(Exercise will have to be accomplished at home on my NordicTrac elliptical machine.  I call it “Hellga” for obvious reasons.)

So today, despite a hip-deep mound of unfolded laundry and before the urgent grocery run, I hit the Bloodroot Trail in the American Chestnut Land Trust’s (ACLT) Parker’s Creek Preserve.

It was a good choice.  Nature never disappoints.

I started the trail walking way too fast.  Three weeks of holiday preparation and family visits, the last two of which I was basically stuck indoors, had me in my head.  And my head up my backside.  (I could tell because my thoughts were all crappy.)

All I heard was the crunch of leaves and the rustling of my many layers against the extra blubber I’d built up over the holidays (warm, but bad for my self-esteem) as I barged down the trail.

Luckily, I ran into another woods-walker, an ACLT volunteer who was out to bow hunt the evening hours in order to check the local white-tailed deer population.  He didn’t know me.  He didn’t care about my holidays.  He was just glad to be in the woods, and glad for me that I was there, too.  We chatted for a minute about the beautiful lacy leaves still decorating the beech trees, about how Parker’s Creek had frozen solid and so the raft crossing is closed, about how some unwise soul would probably try to cross it on foot anyway and be sorry for it.

I thanked him for his good trailwork – the ACLT trails impress me more on every visit – and wished him luck in his hunting, eager to move on now that our chat had stopped my inner monologue and successfully removed my head from my rump.  (I kept that last part to myself.)

That’s maybe the best part of the woods; once you wake up and tune in, the sights and sounds overtake the tempest-in-a-teapot of human thought and push it aside.  The questions the woods ask are so much more interesting that anything I already know.

Still, as long as I was moving, the forest remained silent.  Strange.  Or not.  If I were a critter in the winter woods and a nosy human was clomping through, I’d save my warm breath and enjoy my hiding space until the clumsy clomper had passed.

It is counter-intuitive to pause in the wilderness when the weather is cold.  There’s some mammalian drive that wants your feet to keep moving until you reach warm cabin or safe car.  Today I fought that urge, and nature rewarded me.

Just as I rounded a corner, I saw on the bridge over the valley stream a cat-sized bit of furry, rusty-red motion.  As the creature in question trotted away I caught sight of four black paws and snow-white tipped tail.  A red fox (Vulpes vulpes)!  My first trail-sighting!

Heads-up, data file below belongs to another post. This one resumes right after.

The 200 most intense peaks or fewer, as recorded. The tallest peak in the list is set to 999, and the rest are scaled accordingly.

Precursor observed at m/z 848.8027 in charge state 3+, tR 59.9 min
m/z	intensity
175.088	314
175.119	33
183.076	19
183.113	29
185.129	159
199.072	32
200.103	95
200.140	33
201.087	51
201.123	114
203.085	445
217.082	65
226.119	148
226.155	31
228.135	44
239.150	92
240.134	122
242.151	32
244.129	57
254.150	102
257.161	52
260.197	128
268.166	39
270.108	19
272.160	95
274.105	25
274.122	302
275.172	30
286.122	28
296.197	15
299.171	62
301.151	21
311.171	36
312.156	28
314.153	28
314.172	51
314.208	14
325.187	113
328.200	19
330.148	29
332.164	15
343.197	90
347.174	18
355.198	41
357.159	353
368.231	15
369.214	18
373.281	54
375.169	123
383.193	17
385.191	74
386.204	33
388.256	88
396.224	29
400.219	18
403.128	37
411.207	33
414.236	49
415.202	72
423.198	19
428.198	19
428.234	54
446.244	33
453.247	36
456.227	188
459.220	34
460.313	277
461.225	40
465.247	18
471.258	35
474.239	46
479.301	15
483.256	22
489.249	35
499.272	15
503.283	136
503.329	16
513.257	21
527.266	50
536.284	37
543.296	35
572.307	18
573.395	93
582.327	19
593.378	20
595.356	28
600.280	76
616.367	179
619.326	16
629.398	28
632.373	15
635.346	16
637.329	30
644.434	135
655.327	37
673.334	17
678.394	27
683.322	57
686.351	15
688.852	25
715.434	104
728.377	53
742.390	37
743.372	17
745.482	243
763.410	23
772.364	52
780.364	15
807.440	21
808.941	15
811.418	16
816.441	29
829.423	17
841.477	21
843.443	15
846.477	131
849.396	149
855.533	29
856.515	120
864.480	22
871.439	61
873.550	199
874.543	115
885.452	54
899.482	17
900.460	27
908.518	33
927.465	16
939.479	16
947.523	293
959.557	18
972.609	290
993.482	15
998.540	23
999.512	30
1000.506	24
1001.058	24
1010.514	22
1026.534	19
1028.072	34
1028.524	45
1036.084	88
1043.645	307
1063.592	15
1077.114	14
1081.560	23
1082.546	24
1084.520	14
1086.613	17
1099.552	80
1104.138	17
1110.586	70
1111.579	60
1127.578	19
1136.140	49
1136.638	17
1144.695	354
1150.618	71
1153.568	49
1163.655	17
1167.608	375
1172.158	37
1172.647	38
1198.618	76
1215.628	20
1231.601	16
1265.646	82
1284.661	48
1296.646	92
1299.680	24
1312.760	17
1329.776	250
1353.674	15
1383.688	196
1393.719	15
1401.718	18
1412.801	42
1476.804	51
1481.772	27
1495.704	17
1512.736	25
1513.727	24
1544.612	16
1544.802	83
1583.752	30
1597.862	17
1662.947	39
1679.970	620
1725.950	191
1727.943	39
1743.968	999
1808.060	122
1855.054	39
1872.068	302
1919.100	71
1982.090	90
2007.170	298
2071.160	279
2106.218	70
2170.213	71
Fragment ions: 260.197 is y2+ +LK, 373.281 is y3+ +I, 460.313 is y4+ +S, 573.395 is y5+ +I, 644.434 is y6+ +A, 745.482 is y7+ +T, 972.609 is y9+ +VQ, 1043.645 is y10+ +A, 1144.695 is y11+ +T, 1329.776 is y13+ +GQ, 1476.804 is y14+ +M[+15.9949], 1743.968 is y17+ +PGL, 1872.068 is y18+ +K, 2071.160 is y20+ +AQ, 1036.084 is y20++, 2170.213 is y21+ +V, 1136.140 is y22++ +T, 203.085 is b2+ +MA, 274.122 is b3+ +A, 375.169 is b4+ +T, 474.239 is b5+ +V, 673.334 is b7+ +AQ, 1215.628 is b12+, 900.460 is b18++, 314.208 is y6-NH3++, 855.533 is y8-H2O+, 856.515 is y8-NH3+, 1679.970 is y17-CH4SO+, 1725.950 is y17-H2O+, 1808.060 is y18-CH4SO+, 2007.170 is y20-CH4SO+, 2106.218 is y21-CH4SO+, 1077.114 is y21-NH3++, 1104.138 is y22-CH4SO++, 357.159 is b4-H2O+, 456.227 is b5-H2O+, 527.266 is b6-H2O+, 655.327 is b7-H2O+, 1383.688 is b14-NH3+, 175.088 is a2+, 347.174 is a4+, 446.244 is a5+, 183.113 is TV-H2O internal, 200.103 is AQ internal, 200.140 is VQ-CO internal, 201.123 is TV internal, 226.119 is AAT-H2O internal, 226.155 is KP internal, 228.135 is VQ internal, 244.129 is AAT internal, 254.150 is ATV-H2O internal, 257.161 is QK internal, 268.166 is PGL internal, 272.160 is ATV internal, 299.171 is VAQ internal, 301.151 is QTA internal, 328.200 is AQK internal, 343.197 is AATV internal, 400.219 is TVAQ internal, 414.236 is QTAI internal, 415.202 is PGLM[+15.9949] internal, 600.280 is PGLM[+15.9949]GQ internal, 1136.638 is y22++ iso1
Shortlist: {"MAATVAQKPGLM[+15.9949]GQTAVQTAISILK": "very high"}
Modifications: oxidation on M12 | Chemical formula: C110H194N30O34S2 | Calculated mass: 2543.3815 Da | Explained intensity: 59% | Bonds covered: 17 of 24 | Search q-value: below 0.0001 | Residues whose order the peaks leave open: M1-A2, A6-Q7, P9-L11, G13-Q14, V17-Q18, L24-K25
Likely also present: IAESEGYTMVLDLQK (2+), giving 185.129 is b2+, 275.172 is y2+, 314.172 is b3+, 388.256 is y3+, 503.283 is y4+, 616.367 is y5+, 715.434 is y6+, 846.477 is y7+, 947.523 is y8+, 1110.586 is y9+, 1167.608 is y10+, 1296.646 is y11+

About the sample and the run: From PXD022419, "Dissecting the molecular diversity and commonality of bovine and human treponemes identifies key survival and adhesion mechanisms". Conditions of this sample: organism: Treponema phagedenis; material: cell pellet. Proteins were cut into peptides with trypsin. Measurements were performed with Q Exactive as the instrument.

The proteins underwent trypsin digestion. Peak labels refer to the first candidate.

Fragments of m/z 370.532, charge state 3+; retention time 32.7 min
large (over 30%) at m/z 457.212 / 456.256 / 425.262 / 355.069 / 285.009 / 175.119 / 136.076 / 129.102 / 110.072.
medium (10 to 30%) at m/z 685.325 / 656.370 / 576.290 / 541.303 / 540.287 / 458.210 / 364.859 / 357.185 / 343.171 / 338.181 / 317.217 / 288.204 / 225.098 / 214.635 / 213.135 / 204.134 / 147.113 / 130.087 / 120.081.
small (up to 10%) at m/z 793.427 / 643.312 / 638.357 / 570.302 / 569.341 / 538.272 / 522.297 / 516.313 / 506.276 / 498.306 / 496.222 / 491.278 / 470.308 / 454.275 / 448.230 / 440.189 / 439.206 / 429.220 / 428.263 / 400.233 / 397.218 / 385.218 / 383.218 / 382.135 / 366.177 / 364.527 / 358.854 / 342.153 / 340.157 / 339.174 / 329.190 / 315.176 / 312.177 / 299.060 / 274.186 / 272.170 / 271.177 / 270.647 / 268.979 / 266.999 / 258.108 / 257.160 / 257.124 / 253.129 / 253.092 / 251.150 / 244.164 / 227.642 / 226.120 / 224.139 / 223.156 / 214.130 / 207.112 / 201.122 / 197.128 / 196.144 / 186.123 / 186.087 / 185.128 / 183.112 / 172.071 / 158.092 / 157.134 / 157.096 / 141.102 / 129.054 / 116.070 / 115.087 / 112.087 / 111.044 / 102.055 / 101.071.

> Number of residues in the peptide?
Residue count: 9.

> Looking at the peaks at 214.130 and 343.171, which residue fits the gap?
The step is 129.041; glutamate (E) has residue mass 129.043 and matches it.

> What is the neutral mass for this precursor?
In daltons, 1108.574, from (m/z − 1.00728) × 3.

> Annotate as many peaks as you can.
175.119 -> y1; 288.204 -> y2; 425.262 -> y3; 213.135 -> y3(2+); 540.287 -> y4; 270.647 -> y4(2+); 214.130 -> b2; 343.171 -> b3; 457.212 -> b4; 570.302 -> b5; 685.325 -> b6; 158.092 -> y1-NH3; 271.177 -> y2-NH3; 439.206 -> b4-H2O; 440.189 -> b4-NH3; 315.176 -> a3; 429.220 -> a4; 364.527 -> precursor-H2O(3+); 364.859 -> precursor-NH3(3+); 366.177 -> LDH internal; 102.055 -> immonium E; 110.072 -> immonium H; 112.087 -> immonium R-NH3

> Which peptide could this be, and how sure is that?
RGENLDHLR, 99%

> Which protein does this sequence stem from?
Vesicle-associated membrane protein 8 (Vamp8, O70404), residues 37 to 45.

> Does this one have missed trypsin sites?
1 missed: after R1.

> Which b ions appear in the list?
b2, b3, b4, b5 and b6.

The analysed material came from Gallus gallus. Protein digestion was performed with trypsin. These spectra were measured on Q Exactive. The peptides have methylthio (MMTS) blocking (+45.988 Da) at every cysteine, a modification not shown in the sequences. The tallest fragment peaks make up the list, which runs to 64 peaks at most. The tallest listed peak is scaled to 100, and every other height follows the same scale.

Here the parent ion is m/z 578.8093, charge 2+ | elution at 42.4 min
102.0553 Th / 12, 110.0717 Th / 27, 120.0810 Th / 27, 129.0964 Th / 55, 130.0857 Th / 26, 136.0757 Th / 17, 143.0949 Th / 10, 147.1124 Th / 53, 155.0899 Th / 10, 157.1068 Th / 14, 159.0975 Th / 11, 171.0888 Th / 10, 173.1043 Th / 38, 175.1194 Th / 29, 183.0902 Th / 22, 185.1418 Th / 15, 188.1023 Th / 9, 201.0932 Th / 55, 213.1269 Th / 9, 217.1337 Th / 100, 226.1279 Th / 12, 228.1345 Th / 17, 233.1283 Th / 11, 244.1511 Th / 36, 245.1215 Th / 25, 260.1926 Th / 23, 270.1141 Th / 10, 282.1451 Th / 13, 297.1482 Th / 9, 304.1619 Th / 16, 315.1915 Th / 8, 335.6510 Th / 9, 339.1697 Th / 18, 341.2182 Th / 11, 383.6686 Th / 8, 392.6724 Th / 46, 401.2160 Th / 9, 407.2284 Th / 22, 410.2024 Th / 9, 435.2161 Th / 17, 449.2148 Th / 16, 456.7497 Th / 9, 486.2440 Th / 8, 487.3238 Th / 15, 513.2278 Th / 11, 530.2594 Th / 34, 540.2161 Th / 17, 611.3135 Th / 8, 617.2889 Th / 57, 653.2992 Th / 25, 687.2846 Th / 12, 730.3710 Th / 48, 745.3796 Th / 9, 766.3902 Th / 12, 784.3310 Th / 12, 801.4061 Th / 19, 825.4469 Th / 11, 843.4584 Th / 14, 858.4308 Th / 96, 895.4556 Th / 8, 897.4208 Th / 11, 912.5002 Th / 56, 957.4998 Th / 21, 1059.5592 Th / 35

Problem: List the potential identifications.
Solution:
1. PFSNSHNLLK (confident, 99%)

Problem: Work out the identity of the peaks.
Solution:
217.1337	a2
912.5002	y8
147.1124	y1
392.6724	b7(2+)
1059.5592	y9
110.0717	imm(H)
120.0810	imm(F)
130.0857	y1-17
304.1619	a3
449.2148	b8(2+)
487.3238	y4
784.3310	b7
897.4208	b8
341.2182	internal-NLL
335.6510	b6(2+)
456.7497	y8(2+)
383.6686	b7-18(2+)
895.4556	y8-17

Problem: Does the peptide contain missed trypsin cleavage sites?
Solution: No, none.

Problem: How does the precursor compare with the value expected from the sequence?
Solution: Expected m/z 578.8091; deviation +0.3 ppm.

I’ve seen many furry friends from the driver’s seat of car as they dashed away from the road (and a few that didn’t make it across), plenty of orange-red eyes glowing in the night at the edge of the field, but I’d never seen one on a trail until today.  Though the normally nocturnal fox was likely out hunting early to avoid the coldest hours of night, its appearance was full-on magical to me.  Worth the whole trip.  But the walk wasn’t even half over yet, and the pictures below reveal some of the questions and answers the woods gave me.

unnamed-2

I paused to admire and photograph the two trees at center before I came upon the fox.  It was probably the fact that I had quit making so much noise that encouraged the fox to stay long enough for me to catch a glimpse when I rounded the corner.

unnamed-3

I really am developing a thing for beech trees.  Look at this giant!  Too wide to wrap my arms around, but still showing off that “muscles under skin” appearance.  To me, this looks like the inside of a bent elbow.  I wonder what caused the bend.

unnamed-11

This is the standing snag of a dead giant.  Though I didn’t examine the bark at the base closely enough to know what kind of tree this was, I love how easy it is to see the tree’s natural twisting-as-it-grows pattern.  Why do trees twist as they grow?

unnamed-4

The fox’s view.  A frozen streamlet taken with a hand still slightly shaky from the excitement of seeing a fox.  If the streams are frozen, where will the fox find water to drink?

unnamed-5

Who will this shelter tonight?  How do the feathered ones and furry ones survive these arctic blasts?  

unnamed-6

How gorgeous is this split cherry trunk?!  What makes it so red?

unnamed-8

Is this American Bittersweet (Celastrus scandens) offering its bright red fruit to the birds, or is it its invasive cousin Oriental Bittersweet (C. orbiculatus) getting a toehold in these woods?  Is there enough water in these shriveled berries to help keep the animals hydrated while the stream is frozen?

unnamed-10

Why do the birds wait all winter to eat the holly berries?  Do they taste so bad that they’re the kale of bird cuisine (only eaten as a last resort) or do repeated freezes somehow make them more palatable or nutritious come March?

Tomorrow I’ll snuggle in under the blanket of snow and research more answers. . .and more questions to ask on my next walk.